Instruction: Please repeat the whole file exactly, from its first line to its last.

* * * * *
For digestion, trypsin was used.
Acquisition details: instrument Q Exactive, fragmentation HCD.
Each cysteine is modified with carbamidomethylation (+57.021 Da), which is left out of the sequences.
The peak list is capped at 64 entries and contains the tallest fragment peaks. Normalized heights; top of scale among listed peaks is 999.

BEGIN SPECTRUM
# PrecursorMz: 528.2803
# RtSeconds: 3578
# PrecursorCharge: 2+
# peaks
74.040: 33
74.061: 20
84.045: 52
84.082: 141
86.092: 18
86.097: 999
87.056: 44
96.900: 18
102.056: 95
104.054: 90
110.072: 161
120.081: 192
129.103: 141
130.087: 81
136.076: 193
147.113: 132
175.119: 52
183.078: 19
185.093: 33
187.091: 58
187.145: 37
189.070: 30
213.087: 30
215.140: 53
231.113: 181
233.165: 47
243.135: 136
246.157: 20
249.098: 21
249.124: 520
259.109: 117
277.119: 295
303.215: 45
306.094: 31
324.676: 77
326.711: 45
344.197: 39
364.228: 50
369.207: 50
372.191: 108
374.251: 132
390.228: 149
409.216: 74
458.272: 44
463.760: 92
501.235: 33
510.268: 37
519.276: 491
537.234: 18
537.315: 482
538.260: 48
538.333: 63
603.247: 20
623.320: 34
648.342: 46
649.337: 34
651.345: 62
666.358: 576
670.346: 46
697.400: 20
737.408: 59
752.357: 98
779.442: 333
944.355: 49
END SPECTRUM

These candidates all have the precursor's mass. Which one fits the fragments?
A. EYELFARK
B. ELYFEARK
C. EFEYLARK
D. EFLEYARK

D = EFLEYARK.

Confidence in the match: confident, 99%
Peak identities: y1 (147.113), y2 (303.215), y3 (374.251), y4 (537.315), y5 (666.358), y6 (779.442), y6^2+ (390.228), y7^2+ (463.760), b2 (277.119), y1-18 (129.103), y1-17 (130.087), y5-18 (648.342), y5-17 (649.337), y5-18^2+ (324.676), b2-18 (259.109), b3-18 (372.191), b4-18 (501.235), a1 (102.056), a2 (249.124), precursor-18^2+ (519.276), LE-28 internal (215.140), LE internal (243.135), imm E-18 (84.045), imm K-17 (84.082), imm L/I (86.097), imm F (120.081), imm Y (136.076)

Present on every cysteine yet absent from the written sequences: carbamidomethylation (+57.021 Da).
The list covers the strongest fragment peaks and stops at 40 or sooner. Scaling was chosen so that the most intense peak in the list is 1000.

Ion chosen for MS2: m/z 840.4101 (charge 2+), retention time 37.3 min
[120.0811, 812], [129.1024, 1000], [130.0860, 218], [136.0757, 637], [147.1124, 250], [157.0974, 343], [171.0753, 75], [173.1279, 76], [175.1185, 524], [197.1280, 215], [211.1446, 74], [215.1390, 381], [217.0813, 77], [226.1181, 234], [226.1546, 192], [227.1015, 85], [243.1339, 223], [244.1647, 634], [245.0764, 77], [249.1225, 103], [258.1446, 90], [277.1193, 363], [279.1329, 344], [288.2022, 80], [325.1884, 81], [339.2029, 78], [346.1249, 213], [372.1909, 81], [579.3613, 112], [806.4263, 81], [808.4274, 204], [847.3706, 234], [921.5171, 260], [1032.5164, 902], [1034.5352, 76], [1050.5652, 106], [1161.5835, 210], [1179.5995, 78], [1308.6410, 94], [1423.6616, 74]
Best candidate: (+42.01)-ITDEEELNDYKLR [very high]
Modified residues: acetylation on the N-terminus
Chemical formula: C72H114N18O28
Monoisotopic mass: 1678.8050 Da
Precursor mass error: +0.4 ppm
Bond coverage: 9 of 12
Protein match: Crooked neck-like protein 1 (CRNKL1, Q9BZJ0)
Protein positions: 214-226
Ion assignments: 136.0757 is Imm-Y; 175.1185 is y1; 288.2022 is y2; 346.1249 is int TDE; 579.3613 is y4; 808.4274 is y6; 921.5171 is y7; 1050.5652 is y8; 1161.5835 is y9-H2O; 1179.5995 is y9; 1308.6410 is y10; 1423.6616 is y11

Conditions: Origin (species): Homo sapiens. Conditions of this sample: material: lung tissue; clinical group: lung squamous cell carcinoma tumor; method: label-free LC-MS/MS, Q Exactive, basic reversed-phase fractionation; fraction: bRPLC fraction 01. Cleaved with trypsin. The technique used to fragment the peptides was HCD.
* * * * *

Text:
For digestion, trypsin was used.
Acquisition details: instrument Q Exactive, fragmentation HCD.
Each cysteine is modified with carbamidomethylation (+57.021 Da), which is left out of the sequences.
The peak list is capped at 64 entries and contains the tallest fragment peaks. Normalized heights; top of scale among listed peaks is 999.

BEGIN SPECTRUM
# PrecursorMz: 528.2803
# RtSeconds: 3578
# PrecursorCharge: 2+
# peaks
74.040: 33
74.061: 20
84.045: 52
84.082: 141
86.092: 18
86.097: 999
87.056: 44
96.900: 18
102.056: 95
104.054: 90
110.072: 161
120.081: 192
129.103: 141
130.087: 81
136.076: 193
147.113: 132
175.119: 52
183.078: 19
185.093: 33
187.091: 58
187.145: 37
189.070: 30
213.087: 30
215.140: 53
231.113: 181
233.165: 47
243.135: 136
246.157: 20
249.098: 21
249.124: 520
259.109: 117
277.119: 295
303.215: 45
306.094: 31
324.676: 77
326.711: 45
344.197: 39
364.228: 50
369.207: 50
372.191: 108
374.251: 132
390.228: 149
409.216: 74
458.272: 44
463.760: 92
501.235: 33
510.268: 37
519.276: 491
537.234: 18
537.315: 482
538.260: 48
538.333: 63
603.247: 20
623.320: 34
648.342: 46
649.337: 34
651.345: 62
666.358: 576
670.346: 46
697.400: 20
737.408: 59
752.357: 98
779.442: 333
944.355: 49
END SPECTRUM

These candidates all have the precursor's mass. Which one fits the fragments?
A. EYELFARK
B. ELYFEARK
C. EFEYLARK
D. EFLEYARK

D = EFLEYARK.

Confidence in the match: confident, 99%
Peak identities: y1 (147.113), y2 (303.215), y3 (374.251), y4 (537.315), y5 (666.358), y6 (779.442), y6^2+ (390.228), y7^2+ (463.760), b2 (277.119), y1-18 (129.103), y1-17 (130.087), y5-18 (648.342), y5-17 (649.337), y5-18^2+ (324.676), b2-18 (259.109), b3-18 (372.191), b4-18 (501.235), a1 (102.056), a2 (249.124), precursor-18^2+ (519.276), LE-28 internal (215.140), LE internal (243.135), imm E-18 (84.045), imm K-17 (84.082), imm L/I (86.097), imm F (120.081), imm Y (136.076)

Present on every cysteine yet absent from the written sequences: carbamidomethylation (+57.021 Da).
The list covers the strongest fragment peaks and stops at 40 or sooner. Scaling was chosen so that the most intense peak in the list is 1000.

Ion chosen for MS2: m/z 840.4101 (charge 2+), retention time 37.3 min
[120.0811, 812], [129.1024, 1000], [130.0860, 218], [136.0757, 637], [147.1124, 250], [157.0974, 343], [171.0753, 75], [173.1279, 76], [175.1185, 524], [197.1280, 215], [211.1446, 74], [215.1390, 381], [217.0813, 77], [226.1181, 234], [226.1546, 192], [227.1015, 85], [243.1339, 223], [244.1647, 634], [245.0764, 77], [249.1225, 103], [258.1446, 90], [277.1193, 363], [279.1329, 344], [288.2022, 80], [325.1884, 81], [339.2029, 78], [346.1249, 213], [372.1909, 81], [579.3613, 112], [806.4263, 81], [808.4274, 204], [847.3706, 234], [921.5171, 260], [1032.5164, 902], [1034.5352, 76], [1050.5652, 106], [1161.5835, 210], [1179.5995, 78], [1308.6410, 94], [1423.6616, 74]
Best candidate: (+42.01)-ITDEEELNDYKLR [very high]
Modified residues: acetylation on the N-terminus
Chemical formula: C72H114N18O28
Monoisotopic mass: 1678.8050 Da
Precursor mass error: +0.4 ppm
Bond coverage: 9 of 12
Protein match: Crooked neck-like protein 1 (CRNKL1, Q9BZJ0)
Protein positions: 214-226
Ion assignments: 136.0757 is Imm-Y; 175.1185 is y1; 288.2022 is y2; 346.1249 is int TDE; 579.3613 is y4; 808.4274 is y6; 921.5171 is y7; 1050.5652 is y8; 1161.5835 is y9-H2O; 1179.5995 is y9; 1308.6410 is y10; 1423.6616 is y11

Conditions: Origin (species): Homo sapiens. Conditions of this sample: material: lung tissue; clinical group: lung squamous cell carcinoma tumor; method: label-free LC-MS/MS, Q Exactive, basic reversed-phase fractionation; fraction: bRPLC fraction 01. Cleaved with trypsin. The technique used to fragment the peptides was HCD.